I think they were right.

Photo by US Army Africa on Flickr.

Chilling the fuck out

I’m reading a book on mindfulness and depression. The authors posit that people are more vulnerable to depression and relapse when they spend a lot of their time in a ‘comparing’ state of mind – that is, when you’re noticing the difference between how things are and how you’d like them to be. They contrast that with a ‘being’ or ‘observing’ state of mind, which is characterized by noticing the present moment and accepting it for what it is.

Comparing state of mind? That’s me.

It makes sense to me that you appreciate any given moment less when you’re preoccupied with changing it, when you’re comparing it to the past or planning ways to make it different in the future. It makes sense to me that a ‘comparing’ state of mind would be exhausting, because the call to action is constant. A ‘being’ mind sounds like a welcome relief – peaceful and calm.

(I’m reminded of my attempts to notice those moments when I feel like my mind can rest.)

To develop their mindfulness-based treatment plan to avoid relapse in people who have had depression, the authors looked to a program designed for patients with chronic pain. Instead of fighting the pain, the patients learned to regard it with a gentle, kindly awareness.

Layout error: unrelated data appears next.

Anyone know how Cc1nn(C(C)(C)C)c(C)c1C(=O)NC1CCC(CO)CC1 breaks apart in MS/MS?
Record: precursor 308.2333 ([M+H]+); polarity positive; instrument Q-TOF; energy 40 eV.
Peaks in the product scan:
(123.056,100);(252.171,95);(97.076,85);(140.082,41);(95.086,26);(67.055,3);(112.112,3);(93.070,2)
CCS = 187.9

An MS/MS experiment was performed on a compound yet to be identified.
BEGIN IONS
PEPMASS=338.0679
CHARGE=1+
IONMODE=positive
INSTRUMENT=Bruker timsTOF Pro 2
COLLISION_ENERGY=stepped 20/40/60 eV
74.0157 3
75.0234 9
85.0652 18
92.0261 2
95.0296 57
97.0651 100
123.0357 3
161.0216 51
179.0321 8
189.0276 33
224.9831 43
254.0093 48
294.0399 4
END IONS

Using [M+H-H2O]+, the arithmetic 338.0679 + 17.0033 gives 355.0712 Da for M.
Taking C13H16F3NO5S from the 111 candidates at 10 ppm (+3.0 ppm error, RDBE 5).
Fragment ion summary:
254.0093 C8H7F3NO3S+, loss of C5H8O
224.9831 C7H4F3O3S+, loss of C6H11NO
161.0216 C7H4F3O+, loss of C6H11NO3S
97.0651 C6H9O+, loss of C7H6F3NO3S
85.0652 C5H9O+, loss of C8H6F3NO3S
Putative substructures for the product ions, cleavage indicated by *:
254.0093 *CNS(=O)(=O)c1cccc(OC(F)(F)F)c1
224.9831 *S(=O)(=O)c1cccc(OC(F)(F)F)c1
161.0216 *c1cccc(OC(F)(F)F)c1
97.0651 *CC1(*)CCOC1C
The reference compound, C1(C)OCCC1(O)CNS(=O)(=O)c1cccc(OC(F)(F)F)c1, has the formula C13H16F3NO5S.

(I’m reminded of my friend who eventually came around to loving the mean voice.)

This approach to avoiding relapse does not emphasize the content of your thoughts, such as getting over your specific triggers. Instead it tries to change the relationship you have with your thoughts. It tries to help you understand that not every thought reflects reality. Not every thought deserves a reaction.

My Dog: Not Excellent in the Fetch Department. GENIUS at Chilling Out

My Dog: Not Great at Fetch, GENIUS at Chilling Out

I realized after (during?) my first(?) major episode in college that what I needed, in a very serious way, was to chill the fuck out. Mindfulness-based approaches to depression seem to be saying the same thing.

When you can spend less time fighting and more time with a gentle awareness, it makes sense to me that you’ve made a big step toward resilience – a step toward the source of your happiness being within you.

Sounds nice, right?